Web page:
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With the holiday season behind us and the first day of spring months away, it’s all too easy to settle in on the couch and let free time become screen time. But getting the whole family outdoors is as beneficial in winter as it is in summer. Running, playing, and burning off excess energy on the hiking trail makes for healthy, happy kids. And happy kids make for happy parents. Added benefits like reducing stress, learning about conservation, and bonding with family are icing on the cake.
From watershed lakes to historic sites, the Triad region has many great hiking areas that offer fun challenges for kids of all ages. Winter’s the perfect time to track animals in the mud and snow, witness how ice can transform a waterfall, build a snow fort, and even practice cold-weather survival skills. Choose one of these family-friendly Triad hikes for your next family adventure.
The Piedmont Environmental Center has more than six miles of easy, rolling lakeside trails that are just the right length for families with elementary school-age hikers. You and the kids can tour the nature center exhibits, and then hike the 1.8-mile Bill Favor Lakeshore Loop Trail or one of the shorter loops from the center entrance. Hikers with strollers will want to take the paved Bicentennial Greenway for 2.5 miles through a forest of hardwoods and pines.
A heavily wooded valley near Belews Lake, protected from logging for decades, offers a chance to explore a mature hardwood forest on three creekside trails at Knight Brown Nature Preserve. Choose from half-mile to mile-long trail loops, or connect all three for a 2.7-mile trek. Benches and picnic tables give you plenty of scenic rest stops along the way.
Break down North Carolina’s 1,175-mile Mountains to Sea Trail into family-friendly day hikes along the shores of the Triad’s watershed lakes. Hike 3.25 miles on Lake Brandt’s eastern shoreline on the Nat Greene Trail, or choose from three hikes along the shores of Lake Townsend. The one-mile Crockett Trail crosses a peninsula with wide-open views across the lake, while the 2.3-mile Osprey Trail is a favorite nesting spot for the trail’s namesake bird of prey. The 2.8-mile Townsend Trail is the longest hike in the watershed trail system and can be combined with the Osprey Trail for a full day of hiking to challenge families with older kids.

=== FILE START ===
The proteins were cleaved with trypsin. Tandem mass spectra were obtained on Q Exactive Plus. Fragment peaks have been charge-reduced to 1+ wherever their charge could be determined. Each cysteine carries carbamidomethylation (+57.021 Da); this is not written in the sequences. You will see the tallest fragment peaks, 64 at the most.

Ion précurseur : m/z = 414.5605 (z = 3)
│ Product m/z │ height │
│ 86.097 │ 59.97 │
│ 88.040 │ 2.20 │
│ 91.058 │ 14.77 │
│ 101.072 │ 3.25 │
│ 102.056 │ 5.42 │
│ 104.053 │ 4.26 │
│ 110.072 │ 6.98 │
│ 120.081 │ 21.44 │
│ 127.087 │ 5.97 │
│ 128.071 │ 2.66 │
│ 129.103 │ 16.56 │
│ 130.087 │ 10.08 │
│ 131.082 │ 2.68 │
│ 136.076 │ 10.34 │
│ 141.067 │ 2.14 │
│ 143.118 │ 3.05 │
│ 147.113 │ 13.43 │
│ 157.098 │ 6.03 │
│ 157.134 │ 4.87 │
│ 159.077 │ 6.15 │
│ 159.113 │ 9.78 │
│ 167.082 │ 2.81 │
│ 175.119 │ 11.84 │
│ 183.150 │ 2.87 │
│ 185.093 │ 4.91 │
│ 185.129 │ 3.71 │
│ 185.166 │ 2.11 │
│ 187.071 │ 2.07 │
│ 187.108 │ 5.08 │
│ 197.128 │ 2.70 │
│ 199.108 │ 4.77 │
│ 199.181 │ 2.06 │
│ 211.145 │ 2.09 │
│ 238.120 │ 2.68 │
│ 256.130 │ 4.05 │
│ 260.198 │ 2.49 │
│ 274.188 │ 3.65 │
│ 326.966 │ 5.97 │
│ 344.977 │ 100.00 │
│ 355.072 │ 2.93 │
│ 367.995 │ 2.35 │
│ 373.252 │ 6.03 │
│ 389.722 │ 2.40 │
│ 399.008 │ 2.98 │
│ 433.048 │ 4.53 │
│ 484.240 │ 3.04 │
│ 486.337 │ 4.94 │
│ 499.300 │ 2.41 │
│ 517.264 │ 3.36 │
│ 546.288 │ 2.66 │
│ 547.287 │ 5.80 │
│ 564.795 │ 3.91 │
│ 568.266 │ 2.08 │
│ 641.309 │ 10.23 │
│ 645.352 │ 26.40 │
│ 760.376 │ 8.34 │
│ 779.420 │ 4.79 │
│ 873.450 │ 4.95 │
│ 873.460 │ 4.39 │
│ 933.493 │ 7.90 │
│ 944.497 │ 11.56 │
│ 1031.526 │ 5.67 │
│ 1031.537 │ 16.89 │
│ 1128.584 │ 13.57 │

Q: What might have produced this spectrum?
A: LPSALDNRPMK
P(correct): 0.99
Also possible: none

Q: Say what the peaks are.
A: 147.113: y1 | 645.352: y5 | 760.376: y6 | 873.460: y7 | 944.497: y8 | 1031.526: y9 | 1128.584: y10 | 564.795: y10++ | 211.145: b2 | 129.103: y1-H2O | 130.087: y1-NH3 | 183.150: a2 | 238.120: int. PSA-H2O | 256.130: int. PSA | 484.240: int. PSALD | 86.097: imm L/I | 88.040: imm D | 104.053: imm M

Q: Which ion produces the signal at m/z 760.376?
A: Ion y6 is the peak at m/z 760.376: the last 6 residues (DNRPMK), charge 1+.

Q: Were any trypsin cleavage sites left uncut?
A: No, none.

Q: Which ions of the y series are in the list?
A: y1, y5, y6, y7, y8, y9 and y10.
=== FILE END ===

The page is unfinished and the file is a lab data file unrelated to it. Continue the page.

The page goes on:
A day trip to Rendezvous Mountain State Educational State Forest, just over an hour’s drive west of downtown Winston-Salem, gives you a taste of what it’s like to hike in the Blue Ridge Mountains. On the 0.7-mile Talking Tree Trail, young children will love listening to recordings that share details about various trees, while families with tweens and teens can tackle bigger climbs and descents on the four-mile Amadahy Waterfalls Trail.
Whitewater kayakers discovered the Class II-III rapids of the Mayo long ago. Now, hikers can explore the Mayo River corridor on two easy trails measuring 1.8 and 0.5 miles. Look for native plants and animal shelters along the 0.5-mile TRACK Trail and earn TRACKer Gear prizes for your finds.
The flat and easy trails at Haw River State Park are a window into the swamp and wetland ecosystem at the head of the Haw River. A half-mile boardwalk leads down to the river, the most likely place to spy box turtles, river otters, great blue herons, beavers, and belted kingfishers. Along the 1.5-mile Lake Loop, look for dark red veins running through the rocks, evidence of iron ore deposits that are commonly found in the park.
Look for white-tailed deer, chipmunks, otters, and wild turkeys on Eno River State Park’s 28 miles of riverside trails. The Dunnagan and Fanny’s Ford trails are easy strolls along the rocky, shallow river for beginning hikers and families with young children. Bobbit Hole, Quarry Trail, and Laurel Bluffs offer more distance and challenge for experienced hikers and families with teenagers.
The trek around the Shaffner Park Parcourse is more of a total body workout than a hike. Get the whole family moving at 20 exercise stations along the one-mile loop. Complete the circuit, and then wrap up your workout at the nautical-themed playground and the paved, 0.8-mile Silas Creek Greenway.
You don’t have to travel far from home to find open space for your winter adventure. Four historic sites in the Triad are ideal for combining a hike and history lesson. Tour the grounds of the pre-Revolutionary War Moravian settlement at Bethabara Park on three easy trails that lead through woods and wetlands and pass the reconstructed colonial village.
Take an urban hiking tour of the historic buildings and gardens at Old Salem, a living history museum that recreates 18th-century Moravian life on the frontier. Take a walking tour of Reynolda Village, the country estate of tobacco magnate R.J. Reynolds. Trails loop through the gardens and grounds, and connector paths will take you to the cross-country trails of Wake Forest University for up to eight additional miles of hiking.
Tanglewood Park is another site that began as a Moravian settlement and was also the country estate of a tobacco entrepreneur. Walk the manicured paths of the arboretum and gardens, or hike the 2.4-mile Yadkin River Nature Trail. A paved loop trail is your best option if you’re hiking with a stroller.
Written by Ann Gibson for Matcha in partnership with OrthoCarolina.